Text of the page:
Conduct of Competitive and Board exams during COVID-19
The education of children, graduates, post graduates has been most affected during the pandemic owing to the closure of schools, colleges, universities. In a petition filed before the Supreme court bench led by Justices AM Khanwilkar, Dinesh Maheshwari and Sanjiv Khanna gave permission to the CBSE and ICSE to cancel its Board exams for classes X and XII in the wake of alleviating COVID-19 cases across the nation.
However, the Court asked both the educational boards to notify the alternate assessment scheme prepared by them for evaluation of cancelled examinations results, taking into account past exams and internal assessment marks of students. The Court also apprised that optional exams for Class XII may be conducted for the students who were willing to take them, when the situation improves whereas the students who chose to opt out of these exams shall be assessed on the basis of previous exams.
Unlike the decision in the case of ICSE and CBSE boards, a bench led by Justice Arun Mishra dismissed a petition seeking the postponement of the other competitive exams like NEET, CLAT and JEE scheduled to be held amid the COVID-19 pandemic. The court observed that ‘Life cannot be stopped. The students cannot be ready to waste their one whole year and must move ahead with all safeguards’
Issue relating to payment of salaries by private employers to their employees and factory workers during the lockdown
The Supreme Court bench while hearing a bunch of pleas challenging the MHAs notification to pay full salaries to the staff during the lockdown, directed the State governments to facilitate mutual settlement of the matter between employers and employees. However, in case if no settlement is reached, the court said that the employers and employees were free to approach the Labour Commissioner. The bench, while restating its earlier order, said that no harsh action shall be taken against private factory or industry owners unable to pay full wages to workers during the lockdown period.
Issue of COVID-19 posters affixed outside homes
With regards to orders of the Government to put posters of covid-19 outside the homes of the quarantined patients the Supreme Court bench led by Justice Ashok Bhushan clarified that States and UT’s can resort to the above exercise only when any direction is issued by the competent authority under the Disaster Management Act, 2005 and otherwise are not required to paste such posters.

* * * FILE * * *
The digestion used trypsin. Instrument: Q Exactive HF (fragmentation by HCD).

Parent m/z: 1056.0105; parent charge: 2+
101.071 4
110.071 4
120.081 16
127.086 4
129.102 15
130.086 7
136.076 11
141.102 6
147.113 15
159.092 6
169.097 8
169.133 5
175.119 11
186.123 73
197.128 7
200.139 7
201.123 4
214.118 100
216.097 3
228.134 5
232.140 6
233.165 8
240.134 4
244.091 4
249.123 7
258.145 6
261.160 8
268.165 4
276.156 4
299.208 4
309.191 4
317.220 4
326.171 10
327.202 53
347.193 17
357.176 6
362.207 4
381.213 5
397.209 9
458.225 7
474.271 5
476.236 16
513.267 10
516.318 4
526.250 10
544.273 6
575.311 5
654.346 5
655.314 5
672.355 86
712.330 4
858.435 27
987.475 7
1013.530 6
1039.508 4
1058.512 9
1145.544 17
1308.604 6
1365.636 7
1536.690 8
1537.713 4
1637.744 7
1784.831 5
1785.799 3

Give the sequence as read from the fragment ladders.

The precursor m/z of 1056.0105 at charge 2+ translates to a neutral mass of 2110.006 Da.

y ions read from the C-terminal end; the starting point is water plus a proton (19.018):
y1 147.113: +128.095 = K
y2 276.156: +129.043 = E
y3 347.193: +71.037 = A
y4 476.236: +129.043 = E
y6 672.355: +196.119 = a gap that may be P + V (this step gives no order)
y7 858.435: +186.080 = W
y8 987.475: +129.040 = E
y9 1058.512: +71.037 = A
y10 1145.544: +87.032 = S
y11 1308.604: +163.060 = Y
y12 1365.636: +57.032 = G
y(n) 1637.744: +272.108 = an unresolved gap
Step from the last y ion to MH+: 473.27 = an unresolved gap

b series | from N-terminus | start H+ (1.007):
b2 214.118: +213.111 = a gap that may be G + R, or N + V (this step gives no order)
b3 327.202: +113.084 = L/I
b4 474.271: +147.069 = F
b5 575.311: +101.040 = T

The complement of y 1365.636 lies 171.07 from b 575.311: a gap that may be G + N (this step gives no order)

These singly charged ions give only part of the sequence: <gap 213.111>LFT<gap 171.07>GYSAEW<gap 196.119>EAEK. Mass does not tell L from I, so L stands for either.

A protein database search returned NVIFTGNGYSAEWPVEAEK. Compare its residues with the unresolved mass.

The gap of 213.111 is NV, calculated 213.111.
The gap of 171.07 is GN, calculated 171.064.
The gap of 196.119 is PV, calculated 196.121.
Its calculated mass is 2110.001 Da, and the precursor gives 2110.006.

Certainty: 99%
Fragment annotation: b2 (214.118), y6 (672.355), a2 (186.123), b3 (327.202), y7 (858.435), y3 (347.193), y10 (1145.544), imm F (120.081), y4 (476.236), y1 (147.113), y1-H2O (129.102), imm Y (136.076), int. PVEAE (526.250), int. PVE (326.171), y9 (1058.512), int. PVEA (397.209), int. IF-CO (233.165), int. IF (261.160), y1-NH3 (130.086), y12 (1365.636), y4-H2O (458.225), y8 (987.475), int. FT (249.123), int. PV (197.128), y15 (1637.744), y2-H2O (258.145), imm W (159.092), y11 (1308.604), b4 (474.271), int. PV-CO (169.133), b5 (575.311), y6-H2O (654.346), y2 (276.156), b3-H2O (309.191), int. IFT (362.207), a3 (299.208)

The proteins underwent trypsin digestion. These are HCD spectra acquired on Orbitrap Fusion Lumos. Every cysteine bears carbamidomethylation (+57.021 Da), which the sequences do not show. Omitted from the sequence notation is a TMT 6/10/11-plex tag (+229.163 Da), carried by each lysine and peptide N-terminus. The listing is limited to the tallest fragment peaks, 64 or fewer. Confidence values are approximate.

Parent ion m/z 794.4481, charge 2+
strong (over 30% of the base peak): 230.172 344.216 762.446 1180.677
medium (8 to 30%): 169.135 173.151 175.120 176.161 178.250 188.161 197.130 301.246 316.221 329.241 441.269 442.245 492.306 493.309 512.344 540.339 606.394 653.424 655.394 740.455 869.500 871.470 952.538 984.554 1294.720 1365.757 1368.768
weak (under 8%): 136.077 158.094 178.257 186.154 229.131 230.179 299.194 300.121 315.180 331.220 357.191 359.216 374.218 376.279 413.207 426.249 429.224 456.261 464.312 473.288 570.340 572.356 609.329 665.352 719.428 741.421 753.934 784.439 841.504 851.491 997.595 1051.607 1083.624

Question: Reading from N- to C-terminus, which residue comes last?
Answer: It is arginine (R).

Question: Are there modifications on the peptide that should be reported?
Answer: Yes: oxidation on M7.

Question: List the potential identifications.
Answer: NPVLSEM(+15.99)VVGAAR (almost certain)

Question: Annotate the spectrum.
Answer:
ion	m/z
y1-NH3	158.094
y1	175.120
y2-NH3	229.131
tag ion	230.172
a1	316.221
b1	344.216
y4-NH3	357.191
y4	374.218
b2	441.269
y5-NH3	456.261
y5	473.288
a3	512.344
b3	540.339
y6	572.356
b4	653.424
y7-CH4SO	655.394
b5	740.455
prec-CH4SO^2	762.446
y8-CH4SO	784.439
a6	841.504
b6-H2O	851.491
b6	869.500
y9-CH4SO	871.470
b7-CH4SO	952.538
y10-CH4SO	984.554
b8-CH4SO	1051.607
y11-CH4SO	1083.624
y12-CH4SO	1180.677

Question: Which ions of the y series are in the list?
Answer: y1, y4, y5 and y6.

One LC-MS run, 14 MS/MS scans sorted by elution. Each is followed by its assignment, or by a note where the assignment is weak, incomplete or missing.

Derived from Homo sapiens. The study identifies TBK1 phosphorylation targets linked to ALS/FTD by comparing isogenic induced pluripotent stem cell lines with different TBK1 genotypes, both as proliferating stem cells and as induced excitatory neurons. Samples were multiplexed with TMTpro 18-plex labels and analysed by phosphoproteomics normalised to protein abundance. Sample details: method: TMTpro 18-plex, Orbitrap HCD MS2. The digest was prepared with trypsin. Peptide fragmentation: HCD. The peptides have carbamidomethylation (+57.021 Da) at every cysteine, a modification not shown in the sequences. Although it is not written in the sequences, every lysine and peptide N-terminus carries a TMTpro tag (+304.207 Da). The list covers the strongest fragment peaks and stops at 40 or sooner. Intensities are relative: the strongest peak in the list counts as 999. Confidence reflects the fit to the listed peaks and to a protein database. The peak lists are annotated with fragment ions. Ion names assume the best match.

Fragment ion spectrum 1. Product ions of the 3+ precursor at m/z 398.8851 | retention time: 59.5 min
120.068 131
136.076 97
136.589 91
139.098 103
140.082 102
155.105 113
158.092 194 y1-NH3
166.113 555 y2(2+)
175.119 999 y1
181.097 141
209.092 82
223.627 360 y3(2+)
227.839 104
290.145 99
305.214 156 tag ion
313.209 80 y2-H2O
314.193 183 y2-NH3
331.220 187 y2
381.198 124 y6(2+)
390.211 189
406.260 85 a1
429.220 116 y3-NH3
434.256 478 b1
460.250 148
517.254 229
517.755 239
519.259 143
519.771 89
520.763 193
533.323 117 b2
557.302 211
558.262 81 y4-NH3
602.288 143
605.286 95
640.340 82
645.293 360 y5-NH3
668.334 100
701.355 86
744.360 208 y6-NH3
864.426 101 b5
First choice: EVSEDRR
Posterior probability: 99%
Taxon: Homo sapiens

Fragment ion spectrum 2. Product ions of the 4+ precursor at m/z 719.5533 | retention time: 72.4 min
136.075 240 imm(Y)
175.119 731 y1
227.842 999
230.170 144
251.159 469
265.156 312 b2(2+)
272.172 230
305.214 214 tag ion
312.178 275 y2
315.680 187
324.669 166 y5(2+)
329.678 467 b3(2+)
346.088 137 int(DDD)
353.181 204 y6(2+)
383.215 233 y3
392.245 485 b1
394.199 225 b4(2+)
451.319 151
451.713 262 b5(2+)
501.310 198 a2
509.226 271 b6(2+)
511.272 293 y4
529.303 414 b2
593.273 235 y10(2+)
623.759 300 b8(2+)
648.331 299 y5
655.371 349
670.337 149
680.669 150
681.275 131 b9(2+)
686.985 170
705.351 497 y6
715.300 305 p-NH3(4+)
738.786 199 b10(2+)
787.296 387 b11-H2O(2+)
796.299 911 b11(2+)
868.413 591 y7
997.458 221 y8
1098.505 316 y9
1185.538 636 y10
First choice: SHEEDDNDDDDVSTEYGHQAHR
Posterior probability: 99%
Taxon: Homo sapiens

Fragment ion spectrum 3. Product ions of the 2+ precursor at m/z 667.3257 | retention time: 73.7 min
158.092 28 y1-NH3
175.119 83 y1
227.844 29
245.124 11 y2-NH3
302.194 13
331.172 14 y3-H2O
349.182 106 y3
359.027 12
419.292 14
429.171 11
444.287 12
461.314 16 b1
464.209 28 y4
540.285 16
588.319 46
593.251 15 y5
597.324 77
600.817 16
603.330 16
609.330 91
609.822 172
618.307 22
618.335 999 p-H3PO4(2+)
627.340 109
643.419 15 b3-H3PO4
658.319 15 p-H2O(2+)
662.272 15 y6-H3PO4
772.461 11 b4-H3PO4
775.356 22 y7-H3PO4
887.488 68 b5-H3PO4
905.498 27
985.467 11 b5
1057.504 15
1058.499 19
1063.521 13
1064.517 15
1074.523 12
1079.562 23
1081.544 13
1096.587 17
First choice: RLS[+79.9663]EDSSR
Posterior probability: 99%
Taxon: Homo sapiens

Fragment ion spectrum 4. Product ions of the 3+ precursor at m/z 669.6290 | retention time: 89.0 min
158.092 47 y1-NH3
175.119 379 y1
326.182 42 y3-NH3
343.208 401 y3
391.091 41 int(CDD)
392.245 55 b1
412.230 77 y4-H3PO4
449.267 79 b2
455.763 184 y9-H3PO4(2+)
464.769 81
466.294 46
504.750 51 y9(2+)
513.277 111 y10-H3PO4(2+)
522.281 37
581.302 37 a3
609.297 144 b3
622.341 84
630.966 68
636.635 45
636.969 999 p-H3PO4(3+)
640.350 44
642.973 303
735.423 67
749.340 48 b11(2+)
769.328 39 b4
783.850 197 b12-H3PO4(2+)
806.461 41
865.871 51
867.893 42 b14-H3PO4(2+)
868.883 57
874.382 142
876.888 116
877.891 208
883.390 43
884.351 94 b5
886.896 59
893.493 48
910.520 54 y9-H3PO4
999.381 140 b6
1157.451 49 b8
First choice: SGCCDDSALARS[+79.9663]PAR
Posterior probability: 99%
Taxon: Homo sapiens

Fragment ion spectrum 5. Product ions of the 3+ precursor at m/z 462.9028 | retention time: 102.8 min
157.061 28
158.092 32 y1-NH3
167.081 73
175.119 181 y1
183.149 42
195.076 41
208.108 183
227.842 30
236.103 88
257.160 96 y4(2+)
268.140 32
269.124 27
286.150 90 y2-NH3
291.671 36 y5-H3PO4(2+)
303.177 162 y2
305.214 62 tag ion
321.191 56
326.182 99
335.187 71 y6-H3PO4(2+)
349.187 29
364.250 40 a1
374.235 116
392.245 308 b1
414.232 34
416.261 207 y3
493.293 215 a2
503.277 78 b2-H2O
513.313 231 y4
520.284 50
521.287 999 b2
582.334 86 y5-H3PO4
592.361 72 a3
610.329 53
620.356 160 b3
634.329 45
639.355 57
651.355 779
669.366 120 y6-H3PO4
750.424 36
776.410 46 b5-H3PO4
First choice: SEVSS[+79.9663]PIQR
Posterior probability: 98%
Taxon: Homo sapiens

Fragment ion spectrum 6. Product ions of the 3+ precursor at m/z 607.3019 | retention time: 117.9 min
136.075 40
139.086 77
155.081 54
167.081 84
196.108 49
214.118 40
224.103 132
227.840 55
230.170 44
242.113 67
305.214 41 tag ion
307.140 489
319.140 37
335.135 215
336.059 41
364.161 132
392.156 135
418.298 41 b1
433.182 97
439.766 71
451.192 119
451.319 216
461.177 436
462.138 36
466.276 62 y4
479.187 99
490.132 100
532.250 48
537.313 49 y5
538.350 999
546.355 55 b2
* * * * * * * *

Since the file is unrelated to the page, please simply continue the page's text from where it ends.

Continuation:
The order came in light of a petition stating “that patients who are already undergoing mental trauma and weakness due to COVID-19 are forced to face stigmatisation by the society due to such posters” thus violating their fundamental right to privacy.
It is only in times of crisis that the Constitution and the mechanisms to enforce it are tested the most. Apart from the above, the supreme court has heard a number of petitions on a variety of issues and has been fairly successful in providing relief to the parties because. However, there have been other bunch of issues which required more intervention but the basic approach of the Supreme Court in such cases has been to say that the Government is doing great work and therefore the matters concerning policy should not be interfered with. One such questionable issue has been of the PM cares Fund.
PM Cares Fund
Soon after the announcement of the lockdown, the government had set up a PM Cares fund. Three issues were raised regarding the same. (1), whether the PM Cares fund should at all have been set up. (2), the transparency and accountability of the fund. (3), whether the Corporate Social Responsibility benefit given to Corporates should be only for the PM fund and not for the CM’s fund. There was also the issue of the need of such fund when there already existed the PM’s national relief fund available for disaster relief which was in excess of 2200 crore. Therefore, how both of these funds are different from each other.
The Supreme Court refused to interfere in the matter stating that these issues should be debated in Parliament and also that no corporation had challenged this. However, in any event the matter was of public interest requiring the attention and interpretation of law and Constitution.
It is the Obligation of the State to serve to the socio-economic needs of its citizens by providing affordable health care, free rations, travel to its people amidst the pandemic and some cash in hands of the poor. By doing so it is not performing acts of charity, but merely complying with its responsibility to the people who have a right to receive this, particularly during such times of health hazards and emergencies.
The essential purpose of Constitutional Courts is to oversee the decisions of the Legislature and Executive by exercising the power of their judicial review and to issue various directions, to take matters on Suo motu basis, direct such orders which a sensitive Supreme Court should easily pass without interfering in policy decisions and without becoming doctors or scientists. While the Court was mostly appreciated for taking initiative in some cases, it was condemned for not taking prompt course of correction in a couple of matters which needs to be soon realised for the greater welfare of the nation.
‘COVID-19 and the Indian Supreme Court’ https://www.bloombergquint.com/coronavirus-outbreak/covid-19-and-the-indian-supreme-court#!/homepage ; accessed on 27th December, 2020; 2:39 pm
‘Role Of Supreme Court In The Era Of COVID-19’ https://www.indialegallive.com/top-news-of-the-day/news/role-of-supreme-court-in-sthe-era-of-covid-19/; accessed on 27th December, 2020; 10:15 pm
‘COVID Coverage: Court’s Functioning’ https://www.scobserver.in/the-desk/covid-coverage-court-s-functioning accessed on 28th December, 2020; 12:25 pm